Wakashio report released after three years grounding in Mauritius

Three years after the incident, the Panama Maritime Authority (AMP) has published the results of its investigation into the grounding of the Wakashio bulk carrier ran off the coast of Mauritius owing to errors made by the officers on board.

To remind, the bulk carrier MV Wakashio ran aground off Mauritius early in the evening of 25 July 2020, attracting significant media attention for several weeks following the occurrence, as fuel oil started leaking from the vessel in the environmentally sensitive region and adverse weather conditions impeded proper response.

The incident resulted in an environmental disaster along the Mauritian coast.

As explained, the Wakashio was travelling in ballast when it grounded on a reef off Mauritius’ Pointe d’Esny on July 25th 2020, en route from Singapore to Brazil. The ship eventually broke up and spilled about 1,000 tonnes of fuel oil into the sea some two weeks after the grounding.

It was 18 months before the remnants of the Wakashio were finally removed. The reefs on which it grounded were near a protected UNESCO World Heritage site. The Nagashiki Shipping newcastlemax was operated by Mitsui OSK Lines (MOL) with Anglo-Eastern as ISM manager.

The AMP report reveals little that has not already been told. The ship sailed too close to shore in an attempt by the officers on board to pick up mobile phone signal so that crew members could communicate with family and friends back home.

The report states that the Captain ordered the Chief Officer, who was officer on watch, to pass five miles south of Mauritius. The Captain then went to a birthday party for one of the ship’s crew members. However, a misunderstanding over the correct course resulted in the ship sailing closer to shore than intended. The Chief Officer then failed to realize that the ship was heading towards shallow waters. This was possibly because he was distracted by being on his mobile phone. The Captain had returned to the bridge before the grounding, but he also failed to realize that the vessel was off course.

The Panama investigation found the probable cause of the disaster to be the Captain’s failure to recognize the risk of passing close to the island, added to which was the distraction of the Chief Officer caused by his search for a mobile phone signal so that he could talk to members of his family.

As informed, the Captain and Chief Officer were sentenced to prison for their roles in the accident and served 16-month sentences.

Lack of Safety Awareness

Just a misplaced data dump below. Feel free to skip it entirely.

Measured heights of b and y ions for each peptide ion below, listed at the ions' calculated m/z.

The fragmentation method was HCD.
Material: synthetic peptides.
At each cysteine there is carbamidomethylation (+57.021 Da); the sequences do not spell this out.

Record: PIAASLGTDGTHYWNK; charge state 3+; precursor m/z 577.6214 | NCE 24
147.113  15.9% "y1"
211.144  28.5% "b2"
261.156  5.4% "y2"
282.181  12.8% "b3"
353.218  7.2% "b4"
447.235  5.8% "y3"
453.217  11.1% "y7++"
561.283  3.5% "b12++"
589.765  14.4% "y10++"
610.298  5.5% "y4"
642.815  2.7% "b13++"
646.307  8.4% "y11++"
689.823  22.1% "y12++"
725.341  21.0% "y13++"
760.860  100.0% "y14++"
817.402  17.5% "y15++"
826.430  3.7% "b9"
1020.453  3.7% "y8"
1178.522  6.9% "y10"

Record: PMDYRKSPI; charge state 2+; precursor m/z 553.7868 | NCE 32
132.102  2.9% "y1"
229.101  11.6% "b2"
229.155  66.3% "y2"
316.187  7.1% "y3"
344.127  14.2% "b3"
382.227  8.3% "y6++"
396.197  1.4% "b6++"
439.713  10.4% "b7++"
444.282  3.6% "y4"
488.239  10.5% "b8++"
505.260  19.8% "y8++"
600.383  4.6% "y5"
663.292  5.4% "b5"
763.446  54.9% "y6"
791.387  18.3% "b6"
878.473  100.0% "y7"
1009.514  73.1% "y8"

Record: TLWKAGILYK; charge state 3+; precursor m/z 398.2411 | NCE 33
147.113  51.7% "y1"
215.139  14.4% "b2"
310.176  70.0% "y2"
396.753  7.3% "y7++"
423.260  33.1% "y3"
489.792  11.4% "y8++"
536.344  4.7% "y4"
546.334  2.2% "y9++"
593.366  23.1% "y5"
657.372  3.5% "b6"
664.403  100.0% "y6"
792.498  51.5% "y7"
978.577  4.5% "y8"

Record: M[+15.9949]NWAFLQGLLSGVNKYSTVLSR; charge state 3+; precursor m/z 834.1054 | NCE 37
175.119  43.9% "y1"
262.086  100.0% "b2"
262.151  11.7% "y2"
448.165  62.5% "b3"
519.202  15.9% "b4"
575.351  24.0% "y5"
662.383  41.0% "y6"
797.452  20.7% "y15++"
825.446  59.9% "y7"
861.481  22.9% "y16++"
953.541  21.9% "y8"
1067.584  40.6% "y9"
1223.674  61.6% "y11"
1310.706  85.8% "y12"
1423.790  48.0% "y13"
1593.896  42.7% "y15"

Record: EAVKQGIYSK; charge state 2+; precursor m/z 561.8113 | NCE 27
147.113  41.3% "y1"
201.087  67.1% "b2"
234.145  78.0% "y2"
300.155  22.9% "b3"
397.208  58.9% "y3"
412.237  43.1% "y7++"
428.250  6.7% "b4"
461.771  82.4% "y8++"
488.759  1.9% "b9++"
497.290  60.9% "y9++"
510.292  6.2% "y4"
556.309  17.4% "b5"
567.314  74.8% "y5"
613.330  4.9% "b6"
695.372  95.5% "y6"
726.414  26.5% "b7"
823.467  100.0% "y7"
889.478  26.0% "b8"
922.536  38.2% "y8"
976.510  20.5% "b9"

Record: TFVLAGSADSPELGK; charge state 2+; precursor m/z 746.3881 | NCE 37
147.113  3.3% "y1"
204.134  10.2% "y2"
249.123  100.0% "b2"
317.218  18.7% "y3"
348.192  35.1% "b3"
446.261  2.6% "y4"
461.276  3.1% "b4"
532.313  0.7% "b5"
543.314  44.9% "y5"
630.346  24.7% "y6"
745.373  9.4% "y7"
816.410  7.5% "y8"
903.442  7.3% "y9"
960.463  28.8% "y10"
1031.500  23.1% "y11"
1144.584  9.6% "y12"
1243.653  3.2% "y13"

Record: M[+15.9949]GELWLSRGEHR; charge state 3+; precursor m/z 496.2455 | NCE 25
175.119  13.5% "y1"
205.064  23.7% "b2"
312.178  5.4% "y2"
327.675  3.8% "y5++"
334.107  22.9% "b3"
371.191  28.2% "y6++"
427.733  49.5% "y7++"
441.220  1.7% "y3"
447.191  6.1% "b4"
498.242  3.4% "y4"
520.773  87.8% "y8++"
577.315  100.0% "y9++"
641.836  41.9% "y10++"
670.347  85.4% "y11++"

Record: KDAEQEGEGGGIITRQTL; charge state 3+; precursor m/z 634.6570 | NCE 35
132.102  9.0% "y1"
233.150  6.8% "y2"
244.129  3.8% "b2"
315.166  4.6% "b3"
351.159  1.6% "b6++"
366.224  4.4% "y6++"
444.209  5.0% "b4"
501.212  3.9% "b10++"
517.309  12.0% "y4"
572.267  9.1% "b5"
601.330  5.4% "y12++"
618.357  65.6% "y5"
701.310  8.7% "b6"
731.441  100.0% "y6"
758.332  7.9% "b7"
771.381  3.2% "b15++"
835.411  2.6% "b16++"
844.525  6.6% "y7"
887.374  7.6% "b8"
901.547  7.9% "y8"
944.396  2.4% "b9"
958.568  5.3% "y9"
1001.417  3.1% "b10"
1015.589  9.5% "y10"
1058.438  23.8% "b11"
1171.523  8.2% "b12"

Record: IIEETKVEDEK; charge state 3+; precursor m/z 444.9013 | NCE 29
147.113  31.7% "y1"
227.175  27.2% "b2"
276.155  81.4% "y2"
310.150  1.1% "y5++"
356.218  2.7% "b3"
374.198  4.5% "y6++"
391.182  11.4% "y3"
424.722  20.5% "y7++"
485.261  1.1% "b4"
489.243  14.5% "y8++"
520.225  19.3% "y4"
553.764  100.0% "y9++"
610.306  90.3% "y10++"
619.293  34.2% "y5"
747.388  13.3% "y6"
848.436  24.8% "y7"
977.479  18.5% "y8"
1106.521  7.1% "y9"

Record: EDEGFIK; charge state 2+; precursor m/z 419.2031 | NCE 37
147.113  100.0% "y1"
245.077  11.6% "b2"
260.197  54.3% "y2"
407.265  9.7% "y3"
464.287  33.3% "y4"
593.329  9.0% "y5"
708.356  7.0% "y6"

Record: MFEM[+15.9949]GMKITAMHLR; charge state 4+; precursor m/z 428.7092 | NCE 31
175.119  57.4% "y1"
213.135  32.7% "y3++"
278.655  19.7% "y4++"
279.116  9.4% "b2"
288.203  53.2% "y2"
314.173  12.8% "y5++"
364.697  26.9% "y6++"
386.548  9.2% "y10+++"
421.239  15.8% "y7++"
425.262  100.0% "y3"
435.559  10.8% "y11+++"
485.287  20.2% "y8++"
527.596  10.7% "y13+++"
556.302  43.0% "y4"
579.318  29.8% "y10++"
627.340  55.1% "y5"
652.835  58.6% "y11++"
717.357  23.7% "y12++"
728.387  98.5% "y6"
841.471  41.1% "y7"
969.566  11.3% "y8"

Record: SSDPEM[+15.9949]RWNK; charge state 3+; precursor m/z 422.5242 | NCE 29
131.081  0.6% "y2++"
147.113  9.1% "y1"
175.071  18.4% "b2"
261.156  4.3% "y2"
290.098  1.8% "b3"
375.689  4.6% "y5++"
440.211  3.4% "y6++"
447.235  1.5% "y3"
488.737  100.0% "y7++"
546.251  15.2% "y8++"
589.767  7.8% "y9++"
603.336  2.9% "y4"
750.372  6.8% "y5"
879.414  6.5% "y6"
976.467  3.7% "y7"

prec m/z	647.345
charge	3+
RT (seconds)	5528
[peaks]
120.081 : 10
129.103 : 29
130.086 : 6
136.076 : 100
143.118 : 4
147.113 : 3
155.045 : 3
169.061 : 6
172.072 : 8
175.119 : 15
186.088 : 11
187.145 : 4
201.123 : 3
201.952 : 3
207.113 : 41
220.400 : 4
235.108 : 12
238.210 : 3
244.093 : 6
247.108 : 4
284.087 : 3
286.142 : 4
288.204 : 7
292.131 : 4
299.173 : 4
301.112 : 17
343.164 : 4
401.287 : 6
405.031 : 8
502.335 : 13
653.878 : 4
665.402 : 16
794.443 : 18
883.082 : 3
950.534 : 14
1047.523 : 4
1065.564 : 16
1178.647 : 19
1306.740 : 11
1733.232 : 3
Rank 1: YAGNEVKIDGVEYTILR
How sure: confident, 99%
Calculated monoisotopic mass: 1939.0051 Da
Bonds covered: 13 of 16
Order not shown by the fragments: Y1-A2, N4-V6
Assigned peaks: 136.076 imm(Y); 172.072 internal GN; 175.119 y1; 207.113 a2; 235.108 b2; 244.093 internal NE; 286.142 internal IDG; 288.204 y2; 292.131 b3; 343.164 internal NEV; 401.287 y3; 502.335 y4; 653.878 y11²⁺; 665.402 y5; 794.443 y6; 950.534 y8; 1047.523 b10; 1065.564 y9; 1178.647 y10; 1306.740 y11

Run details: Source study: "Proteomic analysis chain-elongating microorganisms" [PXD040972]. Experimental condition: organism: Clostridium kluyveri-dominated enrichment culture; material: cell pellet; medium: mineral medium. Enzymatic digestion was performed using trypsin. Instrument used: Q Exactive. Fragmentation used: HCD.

• Lack of safe clead distance off Coast
    • When the Master decided to pass 5 nautical miles away from the coast, the OOW misidentified that there was insufficient water depth on ship’s planning course, so he did not realize that the ship would be running aground.
    • Lack of awareness that it is very risky for large vessel to navigate close to shore a few distance.

Lack of recognition and implementation of Voyage rules

  • Lack of recognition and insufficient performance related to ECDIS:
    • Lack of recognition on the ship’s electronic charts that it contains insufficient information such as water depth and is not suitable for coastal voyages.
    • Large scale nautical charts which are necessary for navigation in the sea area relevant to the voyage were not arranged in accordance with the voyage plan procedure specified by the Ship Management Company.
    • When the ship decoded to alter the original course two days before running aground (23th July), verification of risk on the new course was not conducted properly as the voyage plan was not prepared.
  • Lack of Vigilance – Failure to conduct proper navigation
    • There was no small-scale electronic chart available to confirm the distance and depth of water from the shore
    • The OOW failed to visually check the tracking and the distance clearance from the shore with the ECDIS.
    • The OOW failed to maintain proper vigilance for safe navigation during watch.


This accident caused no injuries, however caused a great damage to the vessel and environmental impact, leads to classify it as a very serious marine casualty.

There are several conclusion, many of them are:

  • All navigation equipment was working properly; there were no reports of equipment’s malfunction.
  • The vessel was manned with sufficient personnel for the operations and appropriate navigation for such voyage.
  • It was found that a causal factor was fatigue, since the crew was carrying out an oceanic navigation which is very calm, since during the voyage there was no high traffic of ships for several days of navigation before the vessel ran aground.

Lessons learned

  • Conducting a Pre-Boarding Briefing 
    • Participate in a pre-boarding briefing for Master and Chief Engineer conducted by the ship management company or the crew manning company to share information and exchange opinions about the accident in order to promote safety awareness.
  • Evaluation of Senior Officers 
    • Before senior officer board on the vessel, check the evaluation of senior officers which is conducted by the Ship Management Company or the Crew Manning Company.
    • For senior officers who are planning to board on the company’s ship for the first time, interviews will be conducted to evaluate the personnel and if there is a problem, boarding will be cancelled.